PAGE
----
Fellow 1994-95

Charissa Lansing


Temporal and spatial characteristics of eye-gaze in speech perception

The long-term objective of this study is to understand the role of measurable visual processes in speechreading, a form of human information processing. Virtually all observers, and especially people with impaired hearing, rely on visual information in difficult listening situations. The specific aim of this study is to determine if particular observable visual processes relate to speechreading performance. An understanding of visual processes in speech perception has important implications for the design of sensory aids and development of research-based intervention protocols to augment speechreading performance.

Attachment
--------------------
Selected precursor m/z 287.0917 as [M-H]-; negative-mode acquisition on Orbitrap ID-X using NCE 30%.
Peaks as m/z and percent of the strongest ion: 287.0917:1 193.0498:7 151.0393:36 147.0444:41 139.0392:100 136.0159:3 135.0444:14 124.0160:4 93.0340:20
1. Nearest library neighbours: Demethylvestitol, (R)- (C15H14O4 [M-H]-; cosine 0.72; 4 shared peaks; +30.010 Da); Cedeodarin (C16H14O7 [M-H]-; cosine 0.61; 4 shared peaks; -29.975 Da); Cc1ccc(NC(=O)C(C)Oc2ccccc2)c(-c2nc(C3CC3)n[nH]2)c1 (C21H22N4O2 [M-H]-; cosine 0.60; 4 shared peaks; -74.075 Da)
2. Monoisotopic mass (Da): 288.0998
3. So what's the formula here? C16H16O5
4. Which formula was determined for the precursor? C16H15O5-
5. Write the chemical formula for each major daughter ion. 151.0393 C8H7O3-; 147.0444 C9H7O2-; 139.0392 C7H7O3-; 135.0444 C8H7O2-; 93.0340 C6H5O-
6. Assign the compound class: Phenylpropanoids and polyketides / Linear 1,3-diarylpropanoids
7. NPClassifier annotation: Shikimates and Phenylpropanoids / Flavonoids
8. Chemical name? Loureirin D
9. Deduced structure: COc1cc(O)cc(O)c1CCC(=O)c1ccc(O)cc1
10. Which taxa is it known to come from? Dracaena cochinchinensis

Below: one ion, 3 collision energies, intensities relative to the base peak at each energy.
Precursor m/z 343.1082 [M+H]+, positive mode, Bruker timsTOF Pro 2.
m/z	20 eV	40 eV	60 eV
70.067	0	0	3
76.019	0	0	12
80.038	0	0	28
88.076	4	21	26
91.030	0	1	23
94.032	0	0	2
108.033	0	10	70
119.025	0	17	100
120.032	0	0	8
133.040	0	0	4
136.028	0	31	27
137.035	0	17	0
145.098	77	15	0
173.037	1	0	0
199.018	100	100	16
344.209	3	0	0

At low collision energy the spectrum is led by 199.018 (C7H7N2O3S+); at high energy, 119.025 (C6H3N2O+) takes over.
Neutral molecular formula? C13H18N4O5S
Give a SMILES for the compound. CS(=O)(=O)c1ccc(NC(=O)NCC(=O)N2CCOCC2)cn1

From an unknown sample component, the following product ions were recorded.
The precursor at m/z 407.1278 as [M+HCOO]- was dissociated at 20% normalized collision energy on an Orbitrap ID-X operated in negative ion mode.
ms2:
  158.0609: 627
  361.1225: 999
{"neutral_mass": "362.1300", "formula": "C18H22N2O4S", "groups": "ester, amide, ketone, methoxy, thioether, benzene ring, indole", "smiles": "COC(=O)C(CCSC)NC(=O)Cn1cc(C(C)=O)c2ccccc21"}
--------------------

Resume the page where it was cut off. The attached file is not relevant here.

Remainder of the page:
Eye-monitoring techniques will be used to gain knowledge about where a person looks when trying to speechread and if looking behaviors are related to speechreading skill. Patterns of eye-gaze will be elicited with a sentence recognition task. Subjects will include five oral-deaf adults who demonstrate excellent speechreading performance and twenty individuals with hearing loss who differ in speechreading skill but must rely on visual speech perception in difficult listening situations. Eye-gaze behaviors will be interpreted with regard to the sequence, location, duration, and frequency of eye-movement associated with particular facial regions of a talker. Optic-flow analysis, an image processing technique to quantify the distribution of velocity changes associated with movements of an object, will be employed to quantify face movement for specific words that occur in the sentence-length utterances. The speechreaders' eye-gaze behavior will be studied in relation to the talker's faceĀ movements. The results of this study will be used to develop additional hypotheses regarding perceptual learning and rehabilitation strategies for individuals with hearing loss.